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Nest Thermostat Won’t Charge: 7 Causes & Fixes (2022)

Nest Thermostat Not Charging

Picture this.

You, snug and cozy dozing off in your cold bedroom.

Hours pass… There’s sweat. All over. “Am I in the Sahara?”

Your worst nightmare has come true – your Nest thermostat has stopped charging.

Don’t give up on getting a good night’s sleep!

Instead…

Read on to find out:

  • Why your Nest thermostat isn’t charging.
  • 7 easy ways to get your Nest thermostat charging.
  • How your home air system matters more than you think.
  • 2 options to boost your Nest thermostat’s charging power.
  • And so much more…

Why is my Nest thermostat not charging?

Your Nest thermostat is not charging because some parts are not working. They are damaged or not set correctly in their place. Its software can also be the culprit. Not enough power can cause issues as well. Also, the thermostat base may be disconnected. Or your home’s filter system needs cleaning.


Nest thermostat not charging – 7 causes & fixes


#1: The battery is broken

A battery is like butter (or peanut butter and jelly) to your Nest thermostat. Without it, it just won’t work!

But what if the battery has gone bad?

The Nest thermostat E and the Nest Learning thermostat have internal lithium-ion batteries. They collect power through a USB cable. All batteries get worn out over time. This is the case for all devices.

The internal battery allows the Nest to operate even in a blackout. It can last for one to two hours.

However, the Nest thermostat doesn’t have an internal battery.

How many birthdays has your battery celebrated?

If the answer is five, prepare to say goodbye. Especially if you used it as the main power source. When used only as a backup, it can have a longer lifespan.

But don’t throw it away just yet.

You’re gonna need that dusty old box.

Check the battery’s warranty. It’s 2 years for the Nest Learning and a year for the Nest E and the regular Nest thermostat. Also, Nest Pro provides an extended warranty. Only if you took their installation services.

Note: The warranty no longer works if you:

  • Mishandled the device.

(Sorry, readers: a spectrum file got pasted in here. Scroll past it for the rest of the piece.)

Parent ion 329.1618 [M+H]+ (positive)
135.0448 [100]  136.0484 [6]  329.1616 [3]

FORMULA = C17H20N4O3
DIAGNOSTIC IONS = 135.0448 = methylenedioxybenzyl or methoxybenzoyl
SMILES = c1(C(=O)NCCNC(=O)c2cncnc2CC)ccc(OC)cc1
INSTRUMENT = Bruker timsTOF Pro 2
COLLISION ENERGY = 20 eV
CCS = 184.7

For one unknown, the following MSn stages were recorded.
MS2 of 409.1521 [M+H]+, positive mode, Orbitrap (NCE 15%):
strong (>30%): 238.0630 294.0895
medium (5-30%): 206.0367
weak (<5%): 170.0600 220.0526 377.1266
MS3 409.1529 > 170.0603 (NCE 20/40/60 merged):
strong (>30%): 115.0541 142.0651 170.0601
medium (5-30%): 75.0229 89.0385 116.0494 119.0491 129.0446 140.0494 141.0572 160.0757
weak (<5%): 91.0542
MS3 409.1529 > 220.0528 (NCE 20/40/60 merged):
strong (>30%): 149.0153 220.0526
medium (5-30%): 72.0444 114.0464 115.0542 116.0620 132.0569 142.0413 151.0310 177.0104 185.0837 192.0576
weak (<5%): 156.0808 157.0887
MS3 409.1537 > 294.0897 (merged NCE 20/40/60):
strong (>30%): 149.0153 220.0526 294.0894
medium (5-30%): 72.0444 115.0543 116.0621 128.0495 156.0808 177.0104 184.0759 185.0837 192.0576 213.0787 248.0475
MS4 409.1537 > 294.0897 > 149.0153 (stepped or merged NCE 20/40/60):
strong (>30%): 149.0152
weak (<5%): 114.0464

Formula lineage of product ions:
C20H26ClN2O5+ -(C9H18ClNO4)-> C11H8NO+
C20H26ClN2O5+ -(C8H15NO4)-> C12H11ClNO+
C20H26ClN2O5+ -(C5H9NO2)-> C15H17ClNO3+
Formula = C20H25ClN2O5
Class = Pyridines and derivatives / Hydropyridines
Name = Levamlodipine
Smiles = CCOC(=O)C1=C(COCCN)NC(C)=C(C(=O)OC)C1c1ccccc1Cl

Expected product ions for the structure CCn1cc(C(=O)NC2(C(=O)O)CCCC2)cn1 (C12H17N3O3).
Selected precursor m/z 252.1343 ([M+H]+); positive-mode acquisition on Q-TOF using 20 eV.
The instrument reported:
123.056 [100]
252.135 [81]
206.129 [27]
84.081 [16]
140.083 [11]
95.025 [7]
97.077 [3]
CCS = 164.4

• Broke it due to repairing it yourself.
  • Changed any of the internal parts (except removable batteries).

Ticked off everything? Ask for help from a Nest Pro.

Maybe it’s time for a change.

Unlike the other ones, the Nest thermostat allows for backup batteries. These can be handy during a power outage. Or in this case, your device refusing to charge.

Take the thermostat out of its base. Remove the old batteries from its back. Put in two new 1.5V AAA alkaline batteries. Get high-quality ones from a reliable brand. Then, place the device back on the base. It should click when secured.

Read also: Nest Thermostat Low Battery: 7 Easy Ways To Fix It 

#2: The C-wire isn’t attached correctly

The bridge between the power and your device *might* have fallen.

And no, it’s not pins and needles. Nor wood and clay.

This bridge is called the C-wire. It keeps your thermostat running. Definitely helpful when your batteries drain quickly or need more power.

Note: A nest can be installed without one. Your device will tell you if it’s needed. C-wires just supplement the current power source.

It probably needs a closer look.

Turn off your thermostat. Unplug if it’s connected to a power source. Look if the C-wire is connected. If not, tightly put it back. Restart the device. The power should flow smoothly by then.

#3: The C-wire is broken.

“So, I did #2. And it still didn’t work! I’m so done!”

Wait! Maybe you want to look at your C-wire again. It might have seen better days. Or begging to take a break.

See any signs of wear and tear? These can be:

  • Fraying.
  • Discoloration.
  • Burned areas.

The technology gods want to send you a message: Replace it!

“But I’m no technician!”

Don’t fret! Contact a Nest Pro from your area. They can install a C-wire on your thermostat. Better be safe than take the risk.

“Well, I ain’t scared of getting my hands dirty!”

You can replace the C-wire by yourself. Turn off the power before doing so. Remove the old C-wire. If there’s none, the C-space should be available. Get a new C-wire. Tightly insert it into the C-space. Then, start your thermostat.

Note: The warranty no longer works if you replace the C-wire. Or any other internal parts of the device.

Still won’t charge? Now you should ask for help from a Nest Pro.

“Is there an alternative for a C-wire?”

You may want to buy a Nest Power Connector. It works similarly to a C-wire. You can safely install it yourself.

Here’s a video of how it’s done.

No wiring or drilling work is needed.

Before setting it up, make sure that:

  • Your circuit breaker is shut off.
  • Your Nest thermostat is compatible.

The Nest Power Connector works with 24VAC HVAC systems. Millivolt or high voltage systems won’t do. 

Keep your house’s main power off when installing.

You must update your Nest thermostat. It should be able to recognize the Power Connector. You can do this in Settings. The Nest E and the Nest thermostat 3rd Gen don’t require this step.

Find the control board in your HVAC. If there isn’t one, look for thermostat wires. Label the wiring. Connect the wires to their pairs. Close the HVAC cover. Turn on the power.

Reading recommendation: Nest Thermostat Cycling On and Off: 6 Reasons and Fixes

#4: Your grid doesn’t have sufficient voltage

So, your C-wire is in place. But the Nest is still mocking you.

Your device charges with the power from your main grid. This keeps your device functioning at all times.

Your grid’s power supply might not be enough.

Heck no, it doesn’t need a major overhaul. Nobody’s got the time (and money) for that. 

Flip your circuit breaker

Sometimes, technology just needs a kick. That’s why the on and off switch exists. Try turning off your circuit breaker and back on again.